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Brother tool stuck

CEnsor

Plastic
Joined
Jun 29, 2020
Machine: Tc-s2c-o

Had a crash. Material lifted out of the vise and jammed the face mill. After stopping the machine I called for a tool change to check on the tool and it broke the tool pocket casting!!!! Now the tool is stuck in the spindle. How do I get it out?!
 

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Sorry about your crash. Hard to tell in the pic but it does look like the tool holder pulled out enough and spun. Then the tool holder grooves did not line up with the spindle keys so the tool holder is held about a 1/4" out of the spindle. That is why the gripper broke. Probably just the fulcrum of the gripper which I think you can purchase separately. To get the tool holder out you need to jog the Z up to where the tool changes happen, about 3-4" above the regular Z home position. This will release the draw bar. you will need to hold the RLSE key, hit reset, continue holding the RLSE key, use handwheel or jog key to move Z up, pull on the tool holder if it doesn't fall out at the top of the Z positition. After tool holder is out. Jog Z back down into the regular machining area. Then do an M19 spindle orientation in MDI mode and check that the spindle keys are parallel to the Y axis within .002".
 
I finally got the told holder out. The pull stud broke and it won’t release. There’s some damage to the bottom of the spindle taper as well. Is my spindle trashed?
 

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When I broke a pull stud, I just did a tool change and when the head went up, the stud fell out.
That can be cleaned up on the spindle, can be ground in place to make it better but not perfect.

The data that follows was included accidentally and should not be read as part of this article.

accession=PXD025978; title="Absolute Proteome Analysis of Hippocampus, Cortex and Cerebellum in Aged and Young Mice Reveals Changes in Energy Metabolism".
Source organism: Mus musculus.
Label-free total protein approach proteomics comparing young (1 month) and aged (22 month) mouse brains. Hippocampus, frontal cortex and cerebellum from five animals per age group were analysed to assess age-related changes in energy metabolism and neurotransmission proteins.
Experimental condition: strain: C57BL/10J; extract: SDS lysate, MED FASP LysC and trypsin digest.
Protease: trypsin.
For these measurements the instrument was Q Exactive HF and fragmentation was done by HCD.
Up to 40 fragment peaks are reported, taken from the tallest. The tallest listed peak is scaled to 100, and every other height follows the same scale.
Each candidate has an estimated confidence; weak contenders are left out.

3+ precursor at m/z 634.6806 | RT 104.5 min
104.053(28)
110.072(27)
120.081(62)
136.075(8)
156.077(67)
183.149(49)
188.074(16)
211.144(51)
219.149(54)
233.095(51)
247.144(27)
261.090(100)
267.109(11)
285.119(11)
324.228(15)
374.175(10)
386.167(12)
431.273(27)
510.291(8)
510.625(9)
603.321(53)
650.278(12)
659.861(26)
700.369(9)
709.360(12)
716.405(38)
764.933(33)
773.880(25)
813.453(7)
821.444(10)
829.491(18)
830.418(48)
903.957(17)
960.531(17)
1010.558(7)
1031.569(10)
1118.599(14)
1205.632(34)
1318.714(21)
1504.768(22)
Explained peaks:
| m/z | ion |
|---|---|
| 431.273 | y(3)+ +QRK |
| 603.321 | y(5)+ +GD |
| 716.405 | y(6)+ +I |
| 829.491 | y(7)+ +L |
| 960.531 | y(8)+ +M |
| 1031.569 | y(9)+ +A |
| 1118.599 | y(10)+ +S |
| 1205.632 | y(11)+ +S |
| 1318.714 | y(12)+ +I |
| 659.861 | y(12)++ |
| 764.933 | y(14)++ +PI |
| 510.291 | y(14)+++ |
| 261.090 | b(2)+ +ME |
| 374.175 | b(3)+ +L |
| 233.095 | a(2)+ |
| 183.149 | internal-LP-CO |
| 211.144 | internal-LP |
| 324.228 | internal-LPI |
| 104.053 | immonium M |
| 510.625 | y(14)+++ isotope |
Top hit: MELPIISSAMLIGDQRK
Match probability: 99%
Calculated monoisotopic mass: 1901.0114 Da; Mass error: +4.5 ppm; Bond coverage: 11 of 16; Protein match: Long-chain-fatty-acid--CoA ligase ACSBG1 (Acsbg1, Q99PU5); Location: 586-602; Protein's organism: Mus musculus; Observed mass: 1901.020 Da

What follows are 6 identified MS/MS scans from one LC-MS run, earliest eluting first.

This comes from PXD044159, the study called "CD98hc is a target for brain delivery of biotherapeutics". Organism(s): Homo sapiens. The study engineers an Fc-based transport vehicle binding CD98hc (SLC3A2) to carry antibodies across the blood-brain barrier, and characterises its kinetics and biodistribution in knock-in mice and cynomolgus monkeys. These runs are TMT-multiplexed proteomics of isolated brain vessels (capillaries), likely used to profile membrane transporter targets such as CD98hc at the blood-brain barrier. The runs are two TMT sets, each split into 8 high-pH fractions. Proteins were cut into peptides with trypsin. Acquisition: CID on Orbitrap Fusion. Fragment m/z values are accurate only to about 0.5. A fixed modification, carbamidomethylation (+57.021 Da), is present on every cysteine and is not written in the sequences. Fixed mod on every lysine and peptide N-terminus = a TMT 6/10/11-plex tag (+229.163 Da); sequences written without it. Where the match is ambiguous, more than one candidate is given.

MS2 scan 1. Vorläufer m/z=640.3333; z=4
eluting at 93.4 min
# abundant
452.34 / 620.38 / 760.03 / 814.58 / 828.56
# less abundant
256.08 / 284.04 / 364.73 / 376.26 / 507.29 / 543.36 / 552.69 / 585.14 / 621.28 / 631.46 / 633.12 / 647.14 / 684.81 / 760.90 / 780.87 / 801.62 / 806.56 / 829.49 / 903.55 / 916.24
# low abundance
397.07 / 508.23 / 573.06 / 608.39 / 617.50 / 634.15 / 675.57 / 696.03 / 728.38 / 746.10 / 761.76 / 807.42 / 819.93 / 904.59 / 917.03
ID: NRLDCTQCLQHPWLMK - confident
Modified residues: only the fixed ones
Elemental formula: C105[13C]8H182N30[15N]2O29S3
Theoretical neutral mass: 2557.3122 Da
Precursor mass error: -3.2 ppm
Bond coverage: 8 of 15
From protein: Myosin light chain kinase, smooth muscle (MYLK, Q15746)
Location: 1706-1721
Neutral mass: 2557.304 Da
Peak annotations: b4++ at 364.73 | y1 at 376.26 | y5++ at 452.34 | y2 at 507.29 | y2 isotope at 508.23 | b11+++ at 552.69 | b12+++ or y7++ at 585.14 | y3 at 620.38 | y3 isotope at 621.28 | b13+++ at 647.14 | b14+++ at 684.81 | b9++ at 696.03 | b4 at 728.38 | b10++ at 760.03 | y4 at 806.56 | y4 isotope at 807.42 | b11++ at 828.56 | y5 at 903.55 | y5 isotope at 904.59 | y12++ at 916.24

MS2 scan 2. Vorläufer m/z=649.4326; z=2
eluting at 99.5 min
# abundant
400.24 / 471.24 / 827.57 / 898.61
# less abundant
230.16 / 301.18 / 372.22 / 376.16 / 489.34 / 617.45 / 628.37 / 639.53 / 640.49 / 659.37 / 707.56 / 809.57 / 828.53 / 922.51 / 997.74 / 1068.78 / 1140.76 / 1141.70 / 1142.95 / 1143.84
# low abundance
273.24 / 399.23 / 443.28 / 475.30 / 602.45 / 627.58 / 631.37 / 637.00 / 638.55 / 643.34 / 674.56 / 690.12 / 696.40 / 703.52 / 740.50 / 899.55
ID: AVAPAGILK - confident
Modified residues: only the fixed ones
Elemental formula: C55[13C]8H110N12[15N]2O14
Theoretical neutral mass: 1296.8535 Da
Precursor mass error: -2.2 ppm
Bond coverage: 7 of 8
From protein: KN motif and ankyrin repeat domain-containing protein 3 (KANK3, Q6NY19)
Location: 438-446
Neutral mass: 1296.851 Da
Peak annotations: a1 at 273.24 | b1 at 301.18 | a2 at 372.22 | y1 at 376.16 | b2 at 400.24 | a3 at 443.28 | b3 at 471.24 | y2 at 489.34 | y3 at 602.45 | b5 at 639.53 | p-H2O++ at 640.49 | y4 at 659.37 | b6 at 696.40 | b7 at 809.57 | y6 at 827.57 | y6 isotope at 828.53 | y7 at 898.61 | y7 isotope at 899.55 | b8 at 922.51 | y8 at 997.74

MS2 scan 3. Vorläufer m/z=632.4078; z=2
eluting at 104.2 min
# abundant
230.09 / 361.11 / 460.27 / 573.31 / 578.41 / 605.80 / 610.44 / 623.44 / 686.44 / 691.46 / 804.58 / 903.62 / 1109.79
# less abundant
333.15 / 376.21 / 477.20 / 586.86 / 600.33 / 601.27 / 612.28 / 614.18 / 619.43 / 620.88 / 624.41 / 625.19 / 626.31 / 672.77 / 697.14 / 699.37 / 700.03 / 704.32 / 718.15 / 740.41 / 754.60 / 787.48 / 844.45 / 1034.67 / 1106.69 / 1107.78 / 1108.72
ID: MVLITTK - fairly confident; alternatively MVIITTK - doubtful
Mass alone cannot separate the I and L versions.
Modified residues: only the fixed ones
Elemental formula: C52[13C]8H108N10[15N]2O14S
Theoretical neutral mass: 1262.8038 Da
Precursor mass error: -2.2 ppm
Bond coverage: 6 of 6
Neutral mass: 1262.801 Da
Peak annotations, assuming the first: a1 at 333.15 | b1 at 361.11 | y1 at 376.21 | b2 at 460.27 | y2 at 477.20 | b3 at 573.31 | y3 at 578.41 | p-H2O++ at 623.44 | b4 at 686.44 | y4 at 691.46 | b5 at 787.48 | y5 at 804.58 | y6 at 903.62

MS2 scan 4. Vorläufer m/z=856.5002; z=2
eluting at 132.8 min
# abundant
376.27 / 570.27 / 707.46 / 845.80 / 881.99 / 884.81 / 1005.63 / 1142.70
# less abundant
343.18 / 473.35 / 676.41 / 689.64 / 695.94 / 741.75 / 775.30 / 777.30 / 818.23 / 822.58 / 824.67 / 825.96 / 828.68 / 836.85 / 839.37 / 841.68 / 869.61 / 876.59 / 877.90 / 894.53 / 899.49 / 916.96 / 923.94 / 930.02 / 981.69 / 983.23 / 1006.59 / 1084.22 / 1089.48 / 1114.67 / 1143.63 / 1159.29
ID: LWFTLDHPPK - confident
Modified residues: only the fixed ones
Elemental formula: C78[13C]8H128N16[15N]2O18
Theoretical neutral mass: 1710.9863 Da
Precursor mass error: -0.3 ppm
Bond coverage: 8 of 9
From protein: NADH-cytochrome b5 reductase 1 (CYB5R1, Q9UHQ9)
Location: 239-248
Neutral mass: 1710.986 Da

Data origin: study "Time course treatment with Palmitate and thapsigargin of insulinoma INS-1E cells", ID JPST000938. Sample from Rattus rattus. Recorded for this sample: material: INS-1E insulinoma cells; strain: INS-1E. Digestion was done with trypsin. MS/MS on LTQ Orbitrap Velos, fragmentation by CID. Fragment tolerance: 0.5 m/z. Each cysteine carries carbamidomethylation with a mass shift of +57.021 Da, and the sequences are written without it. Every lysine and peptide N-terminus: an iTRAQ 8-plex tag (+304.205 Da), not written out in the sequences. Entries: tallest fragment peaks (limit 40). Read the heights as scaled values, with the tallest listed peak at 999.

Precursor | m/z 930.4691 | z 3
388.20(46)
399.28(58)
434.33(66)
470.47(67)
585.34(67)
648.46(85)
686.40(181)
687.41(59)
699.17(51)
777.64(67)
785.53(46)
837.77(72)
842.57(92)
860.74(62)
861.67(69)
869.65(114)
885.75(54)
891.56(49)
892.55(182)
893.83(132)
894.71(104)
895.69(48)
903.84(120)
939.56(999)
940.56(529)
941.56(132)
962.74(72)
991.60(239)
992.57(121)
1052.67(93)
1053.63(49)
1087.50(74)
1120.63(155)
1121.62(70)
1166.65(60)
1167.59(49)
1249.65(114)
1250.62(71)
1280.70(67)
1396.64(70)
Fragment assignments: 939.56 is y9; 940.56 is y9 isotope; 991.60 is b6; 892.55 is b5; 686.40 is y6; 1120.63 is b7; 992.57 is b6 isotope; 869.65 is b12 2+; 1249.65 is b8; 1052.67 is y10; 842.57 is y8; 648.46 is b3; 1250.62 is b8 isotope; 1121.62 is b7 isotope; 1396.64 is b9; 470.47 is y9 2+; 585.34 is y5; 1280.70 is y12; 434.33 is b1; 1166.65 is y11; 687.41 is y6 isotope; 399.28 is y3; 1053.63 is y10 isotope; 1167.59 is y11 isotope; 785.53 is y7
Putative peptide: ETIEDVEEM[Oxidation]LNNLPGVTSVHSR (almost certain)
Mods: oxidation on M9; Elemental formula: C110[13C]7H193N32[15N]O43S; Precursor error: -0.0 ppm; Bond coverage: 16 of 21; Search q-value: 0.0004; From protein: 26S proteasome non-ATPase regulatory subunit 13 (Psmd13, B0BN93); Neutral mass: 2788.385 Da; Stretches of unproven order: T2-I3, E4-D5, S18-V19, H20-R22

Also depends on how it sounds at speed and in cut. Ceramic balls can crack.
 
I did a tool change and the stud didn’t come out….
It might be mildly stuck, not like jammed in hard, just not able to fall out. Try to nudge it out with a screwdriver, gently.

But, your spindle looks badly scored, sorry :(. A regrind might be an option, but it looks like a lot of material will have to come off to make the big end clean.

Regards.

Mike
 
Drive dogs also look a bit beat up. Looking for a cry emoji. :cry: Last spindle episode dinged my spindle taper and some TLC with a few stones saved the day to within a tenth. Sheetmetal damage was very time consuming.
 
I spent some time this morning grinding the damage off the drive dogs and polishing the galling off the spindle taper. It was transfer from the tool holder. I got most of it off. I still can't get the pull stud out. It doesn't appear that the balls of the draw bar are retracting but it's hard to tell and I have to let go of the release button to look into the spindle...

Plus side... the spindle turns on and sounds fine all the way to 16k rpm.
 
MAybe take a side cover off, call a tool change to an empty pocket then when it is in the 'open' position turn the rapid to zero and see if you can blow some air in there to loosen it up
 
You do understand the RLSE button doesn't release the pull stud, it only allows you to jog the head all the way up in Z which is what releases the pull stud. I would avoid compressed air on the drawbar to avoid blowing the metal shavings into the spindle, but would rather use a small screwdriver or such to try and coax it out, or a magnet as a last resort as it may magnetize the ball cage.
 
You do understand the RLSE button doesn't release the pull stud, it only allows you to jog the head all the way up in Z which is what releases the pull stud. I would avoid compressed air on the drawbar to avoid blowing the metal shavings into the spindle, but would rather use a small screwdriver or such to try and coax it out, or a magnet as a last resort as it may magnetize the ball cage.